News & Analysis of Economic, Racial, Gender Justice and More

Just days away from the February 15th deadline to pass a government spending bill, Congress has still not come up with a deal that Republicans and their President can agree on with the Democrats. Late last week there were glimmers of hope that a deal was taking shape but on Sunday one of the central lawmakers in the bi-partisan committee tasked with arriving at a deal, Republican Senator Richard Shelby, admitted that they were “stalled,” in an interview. Among the differences that have now emerged between the two parties is disagreement on whether to limit the number of undocumented immigrants the government can detain. In the absence of a deal Democrats plan to pass a continuing resolution in the House to fund the Department of Homeland Security and other agencies through September.

Mick Mulvaney, acting White House Chief of Staff appeared on Sunday talk shows declaring that the President was still willing to shut the government down for a second time over his demand for border wall funding. Meanwhile, members of Congress are planning a meeting on Monday afternoon in a late attempt to come to an agreement.

The flight attendants’ union, whose threat of a general strike is credited with helping to end the last shut down, has called for a mass protest by the end of this week if a second shutdown commences. Sara Nelson is the president of the Association of Flight Attendants-CWA, and she told New York Magazine that her union is working with other labor unions to launch mass protests at airports on Saturday February 16th in the event that no deal is reached.

In Virginia where the top three elected officials are roiled in accusations of racial and sexual wrongdoing, a second woman emerged to say that Lieutenant Governor Justin Fairfax assaulted her. Last week a California professor named Vanessa Tyson accused Fairfax of sexual assault at the 2004 Democratic National Convention. On Friday a woman named Meredith Watson said Fairfax raped her at Duke University in 2000 while they were both students. Fairfax has denied both accusations saying, “in both situations I knew at the time, and I know today, that the interactions were consensual.” Fairfax has asked the FBI to fully investigate the complaints made against him.

Meanwhile a Democratic state lawmaker Patrick Hope introduced a fast track impeachment process against Fairfax, but then backed off from his plans on Monday. Fairfax is the only African American among the group that remains accused of wrongdoing. And, Governor Ralph Northam, whose history with blackface was the first controversy to break, gave an interview to CBS’s Gayle King to try to clear the air. During the interview he once more revealed an ignorant position on race calling enslaved Africans, “indentured servants.” Northam says he won’t resign.

An Ohio city has decided to make voting day a paid holiday, swapping out Columbus Day for it. City officials at Sandusky, Ohio passed the law in the name of promoting diversity. City Manager Eric Wober told the Washington Post, “Ultimately, we knew that Columbus Day was a day that all of our citizens couldn’t necessarily be proud of celebrating. One of the things we’re doing is to begin to celebrate and build on the strength that is our diversity.” The small city of about 25,000 is heavily Democratic, and nearly 70% white. Nearly a quarter of the residents are Black, and 7% are Latino. The city’s employees will now get the first Tuesday of November off instead of Columbus Day. The city is hoping private companies will follow suit.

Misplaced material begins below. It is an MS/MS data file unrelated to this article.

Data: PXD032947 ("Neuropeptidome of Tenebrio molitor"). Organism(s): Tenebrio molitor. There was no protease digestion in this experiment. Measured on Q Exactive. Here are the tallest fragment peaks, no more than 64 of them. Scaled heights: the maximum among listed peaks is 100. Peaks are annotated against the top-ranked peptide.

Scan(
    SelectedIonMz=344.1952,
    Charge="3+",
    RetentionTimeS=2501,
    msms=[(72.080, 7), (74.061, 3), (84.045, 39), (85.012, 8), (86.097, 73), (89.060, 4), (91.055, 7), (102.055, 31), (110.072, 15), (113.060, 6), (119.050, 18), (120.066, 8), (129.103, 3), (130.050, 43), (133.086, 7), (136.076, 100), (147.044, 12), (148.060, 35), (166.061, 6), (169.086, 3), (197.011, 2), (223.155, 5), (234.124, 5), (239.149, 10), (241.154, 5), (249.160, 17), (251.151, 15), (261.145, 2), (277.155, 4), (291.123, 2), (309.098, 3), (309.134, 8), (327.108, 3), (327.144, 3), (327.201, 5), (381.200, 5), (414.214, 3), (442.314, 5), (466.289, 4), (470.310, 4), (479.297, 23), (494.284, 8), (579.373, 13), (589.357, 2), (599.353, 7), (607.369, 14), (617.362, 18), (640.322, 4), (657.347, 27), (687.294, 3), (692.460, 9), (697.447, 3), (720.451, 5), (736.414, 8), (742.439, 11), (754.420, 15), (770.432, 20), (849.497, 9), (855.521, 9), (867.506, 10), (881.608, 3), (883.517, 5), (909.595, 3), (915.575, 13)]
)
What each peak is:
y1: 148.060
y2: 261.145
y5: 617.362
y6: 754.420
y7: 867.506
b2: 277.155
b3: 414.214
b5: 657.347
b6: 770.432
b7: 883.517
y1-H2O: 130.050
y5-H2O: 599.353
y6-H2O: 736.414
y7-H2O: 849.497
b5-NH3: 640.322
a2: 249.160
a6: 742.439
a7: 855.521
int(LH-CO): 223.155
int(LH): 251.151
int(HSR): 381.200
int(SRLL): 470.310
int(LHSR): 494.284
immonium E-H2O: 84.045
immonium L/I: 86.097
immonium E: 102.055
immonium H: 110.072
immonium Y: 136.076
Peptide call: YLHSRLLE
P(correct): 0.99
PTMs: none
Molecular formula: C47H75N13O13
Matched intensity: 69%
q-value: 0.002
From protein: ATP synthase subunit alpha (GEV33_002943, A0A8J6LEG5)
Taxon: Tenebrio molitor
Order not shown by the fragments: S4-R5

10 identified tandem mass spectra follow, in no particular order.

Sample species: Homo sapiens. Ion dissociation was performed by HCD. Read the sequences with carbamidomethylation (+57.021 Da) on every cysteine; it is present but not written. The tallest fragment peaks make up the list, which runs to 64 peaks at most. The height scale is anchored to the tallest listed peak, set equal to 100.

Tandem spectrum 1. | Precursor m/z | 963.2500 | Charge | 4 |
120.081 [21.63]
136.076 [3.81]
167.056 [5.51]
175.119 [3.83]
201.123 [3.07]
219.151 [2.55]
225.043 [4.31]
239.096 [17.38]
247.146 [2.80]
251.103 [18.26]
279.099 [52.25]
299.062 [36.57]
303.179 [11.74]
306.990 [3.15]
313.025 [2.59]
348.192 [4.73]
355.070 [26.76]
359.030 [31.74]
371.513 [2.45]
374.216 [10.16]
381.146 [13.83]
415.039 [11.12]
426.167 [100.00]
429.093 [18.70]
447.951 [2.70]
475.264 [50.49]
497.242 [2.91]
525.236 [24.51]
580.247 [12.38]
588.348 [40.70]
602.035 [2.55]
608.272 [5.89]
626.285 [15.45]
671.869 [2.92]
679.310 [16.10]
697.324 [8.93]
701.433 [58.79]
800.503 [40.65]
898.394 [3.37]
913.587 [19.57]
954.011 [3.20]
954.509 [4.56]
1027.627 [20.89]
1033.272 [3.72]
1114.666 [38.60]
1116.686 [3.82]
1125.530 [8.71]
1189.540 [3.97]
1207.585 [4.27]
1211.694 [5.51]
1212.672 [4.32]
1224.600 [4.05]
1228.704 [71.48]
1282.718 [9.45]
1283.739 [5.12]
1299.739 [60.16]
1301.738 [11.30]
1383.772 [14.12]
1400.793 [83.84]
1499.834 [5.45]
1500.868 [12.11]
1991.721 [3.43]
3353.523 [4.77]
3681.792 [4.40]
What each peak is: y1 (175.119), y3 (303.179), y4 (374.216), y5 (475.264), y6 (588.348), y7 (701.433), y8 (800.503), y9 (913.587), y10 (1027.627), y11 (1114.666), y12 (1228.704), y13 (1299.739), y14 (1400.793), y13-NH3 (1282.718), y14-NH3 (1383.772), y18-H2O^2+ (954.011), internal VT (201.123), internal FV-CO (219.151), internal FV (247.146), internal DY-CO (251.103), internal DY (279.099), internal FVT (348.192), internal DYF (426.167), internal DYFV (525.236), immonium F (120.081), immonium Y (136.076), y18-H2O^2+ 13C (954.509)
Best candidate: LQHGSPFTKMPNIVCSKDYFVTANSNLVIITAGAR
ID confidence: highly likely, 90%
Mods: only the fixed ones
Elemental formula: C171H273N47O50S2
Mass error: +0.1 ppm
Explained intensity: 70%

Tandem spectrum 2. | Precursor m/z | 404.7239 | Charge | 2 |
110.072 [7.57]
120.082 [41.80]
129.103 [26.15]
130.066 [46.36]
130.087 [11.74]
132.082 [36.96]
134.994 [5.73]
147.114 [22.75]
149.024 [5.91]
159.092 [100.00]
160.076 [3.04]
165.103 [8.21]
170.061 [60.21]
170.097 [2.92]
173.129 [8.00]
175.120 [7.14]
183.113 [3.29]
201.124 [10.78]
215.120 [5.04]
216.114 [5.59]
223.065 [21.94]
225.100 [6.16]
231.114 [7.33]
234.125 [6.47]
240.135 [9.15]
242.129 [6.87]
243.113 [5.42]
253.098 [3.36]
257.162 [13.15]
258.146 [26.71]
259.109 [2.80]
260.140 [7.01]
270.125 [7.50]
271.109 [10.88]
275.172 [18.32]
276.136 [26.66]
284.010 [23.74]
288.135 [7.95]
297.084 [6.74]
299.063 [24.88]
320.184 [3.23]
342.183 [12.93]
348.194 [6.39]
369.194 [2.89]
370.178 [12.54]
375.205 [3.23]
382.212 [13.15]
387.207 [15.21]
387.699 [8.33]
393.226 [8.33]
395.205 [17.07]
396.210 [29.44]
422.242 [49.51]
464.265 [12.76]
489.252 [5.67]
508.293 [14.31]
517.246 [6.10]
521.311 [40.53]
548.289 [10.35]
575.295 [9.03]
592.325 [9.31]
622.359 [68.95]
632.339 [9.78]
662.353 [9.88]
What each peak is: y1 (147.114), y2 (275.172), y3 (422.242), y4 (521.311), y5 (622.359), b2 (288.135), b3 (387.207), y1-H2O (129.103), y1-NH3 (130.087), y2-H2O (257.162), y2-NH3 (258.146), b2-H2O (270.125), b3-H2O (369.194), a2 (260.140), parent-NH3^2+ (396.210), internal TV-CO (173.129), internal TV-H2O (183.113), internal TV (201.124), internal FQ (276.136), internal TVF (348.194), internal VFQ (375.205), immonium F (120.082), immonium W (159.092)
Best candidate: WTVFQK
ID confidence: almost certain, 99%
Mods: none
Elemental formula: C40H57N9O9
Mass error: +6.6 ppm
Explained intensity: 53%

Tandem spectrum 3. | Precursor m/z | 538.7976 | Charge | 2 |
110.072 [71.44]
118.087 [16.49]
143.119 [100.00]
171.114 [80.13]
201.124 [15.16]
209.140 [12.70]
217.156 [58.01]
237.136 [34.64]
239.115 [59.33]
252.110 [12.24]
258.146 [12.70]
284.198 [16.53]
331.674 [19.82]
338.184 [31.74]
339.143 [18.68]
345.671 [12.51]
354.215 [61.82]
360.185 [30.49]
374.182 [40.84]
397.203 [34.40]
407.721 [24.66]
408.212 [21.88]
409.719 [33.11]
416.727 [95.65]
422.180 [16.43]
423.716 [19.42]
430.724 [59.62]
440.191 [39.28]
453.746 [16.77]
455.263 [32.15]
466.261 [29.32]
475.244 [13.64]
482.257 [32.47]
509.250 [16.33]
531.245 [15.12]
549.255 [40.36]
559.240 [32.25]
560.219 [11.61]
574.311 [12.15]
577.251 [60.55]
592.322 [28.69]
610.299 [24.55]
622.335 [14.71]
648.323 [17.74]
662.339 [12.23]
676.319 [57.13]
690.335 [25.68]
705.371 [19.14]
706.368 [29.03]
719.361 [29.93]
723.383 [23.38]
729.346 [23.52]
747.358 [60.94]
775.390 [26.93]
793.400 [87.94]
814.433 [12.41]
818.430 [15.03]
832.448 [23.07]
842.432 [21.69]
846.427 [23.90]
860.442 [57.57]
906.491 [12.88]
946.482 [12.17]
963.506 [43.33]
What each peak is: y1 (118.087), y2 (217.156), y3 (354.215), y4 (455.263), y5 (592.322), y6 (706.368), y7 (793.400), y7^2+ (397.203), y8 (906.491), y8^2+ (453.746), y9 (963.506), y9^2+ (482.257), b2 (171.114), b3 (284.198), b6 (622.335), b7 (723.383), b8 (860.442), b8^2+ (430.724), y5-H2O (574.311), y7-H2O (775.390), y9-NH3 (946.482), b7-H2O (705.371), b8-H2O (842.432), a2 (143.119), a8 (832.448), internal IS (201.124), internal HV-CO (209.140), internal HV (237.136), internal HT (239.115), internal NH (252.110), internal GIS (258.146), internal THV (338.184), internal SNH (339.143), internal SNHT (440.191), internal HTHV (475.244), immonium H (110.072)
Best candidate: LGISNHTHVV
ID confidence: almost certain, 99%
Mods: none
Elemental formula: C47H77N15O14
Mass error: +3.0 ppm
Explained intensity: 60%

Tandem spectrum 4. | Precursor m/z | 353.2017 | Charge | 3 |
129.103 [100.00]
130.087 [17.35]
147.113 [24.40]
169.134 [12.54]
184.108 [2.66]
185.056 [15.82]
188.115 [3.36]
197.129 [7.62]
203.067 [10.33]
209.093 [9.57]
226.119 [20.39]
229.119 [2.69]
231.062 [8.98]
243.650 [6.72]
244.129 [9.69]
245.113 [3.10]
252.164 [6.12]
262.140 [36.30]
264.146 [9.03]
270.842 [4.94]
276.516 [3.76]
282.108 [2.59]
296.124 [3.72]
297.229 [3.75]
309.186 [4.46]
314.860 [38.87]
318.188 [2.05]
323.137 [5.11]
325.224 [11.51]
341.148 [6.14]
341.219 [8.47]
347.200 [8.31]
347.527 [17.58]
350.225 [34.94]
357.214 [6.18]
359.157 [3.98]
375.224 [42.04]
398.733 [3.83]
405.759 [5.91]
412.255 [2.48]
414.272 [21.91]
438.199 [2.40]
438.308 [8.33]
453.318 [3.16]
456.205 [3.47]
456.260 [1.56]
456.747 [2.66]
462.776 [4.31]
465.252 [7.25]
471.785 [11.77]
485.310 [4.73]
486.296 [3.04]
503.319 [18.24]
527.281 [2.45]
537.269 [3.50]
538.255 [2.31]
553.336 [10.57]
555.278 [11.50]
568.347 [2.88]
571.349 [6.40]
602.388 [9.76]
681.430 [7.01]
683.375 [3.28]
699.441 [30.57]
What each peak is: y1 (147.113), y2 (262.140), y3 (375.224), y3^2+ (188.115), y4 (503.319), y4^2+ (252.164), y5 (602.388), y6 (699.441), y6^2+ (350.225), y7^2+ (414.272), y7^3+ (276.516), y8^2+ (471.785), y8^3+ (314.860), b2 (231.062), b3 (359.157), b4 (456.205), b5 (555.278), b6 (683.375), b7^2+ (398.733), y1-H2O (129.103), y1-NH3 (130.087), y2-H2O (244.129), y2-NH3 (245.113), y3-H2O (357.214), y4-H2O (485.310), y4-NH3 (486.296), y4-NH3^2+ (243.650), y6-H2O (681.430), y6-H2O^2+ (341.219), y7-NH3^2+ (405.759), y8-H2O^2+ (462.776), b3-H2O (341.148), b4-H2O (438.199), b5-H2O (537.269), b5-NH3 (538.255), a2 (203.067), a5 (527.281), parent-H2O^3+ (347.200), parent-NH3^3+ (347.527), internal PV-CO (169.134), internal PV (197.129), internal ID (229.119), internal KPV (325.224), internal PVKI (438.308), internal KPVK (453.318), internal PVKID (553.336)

President Trump mocked two women Democrats who were kicking off Presidential campaigns over the weekend. Trump, who lost the popular vote by about 3 million to a woman in 2016, once more dredged up his racist name-calling against Senator Elizabeth Warren. He tweeted on Saturday, “Today Elizabeth Warren, sometimes referred to by me as Pocahontas, joined the race for President. Will she run as our first Native American presidential candidate, or has she decided that after 32 years, this is not playing so well anymore? See you on the campaign TRAIL, Liz!” In capitalizing the word “trail,” some speculated that he was mocking the genocidal historical incident known as the Trail of Tears. Warren formally launched her presidential bid on Saturday.

Senator Amy Klobuchar also announced her Presidential aspirations over the weekend. Trump, apparently threatened by her too, tweeted that she looked like a Snowman for giving her speech in outdoor wintry conditions. He also made fun of her position on global warming. On another note, some of Klobuchar’s former staffers have accused her of mistreating them.

Teachers in Denver, Colorado are preparing to strike on Monday. The Denver Classroom Teachers Association has been in negotiation with Denver Public Schools for more than a year in a now-familiar turn of events that have been playing out in cities across the country.  Teachers Union President Henry Roman said over the weekend, “We will strike Monday for our students and for our profession, and perhaps then DPS will get the message and return to the bargaining table with a serious proposal aimed at solving the teacher turnover crisis in Denver.” It would be the first time in 25 years that Denver teachers will go on strike.

And finally the rapper Childish Gambino made history at the Grammy awards on Sunday, winning Best Song of the Year for his groundbreaking “This is America.” It was the very first time that a rap song has ever won Song of the Year. Gambino, who is known as the musical alter ego of actor Donald Glover, also took home Best Song Video and Best Rap/Sung Performance for the song. The song is a dark commentary on police brutality and racism in the US. The Grammys have had declining viewership for years in part because of accusations over a lack of diversity.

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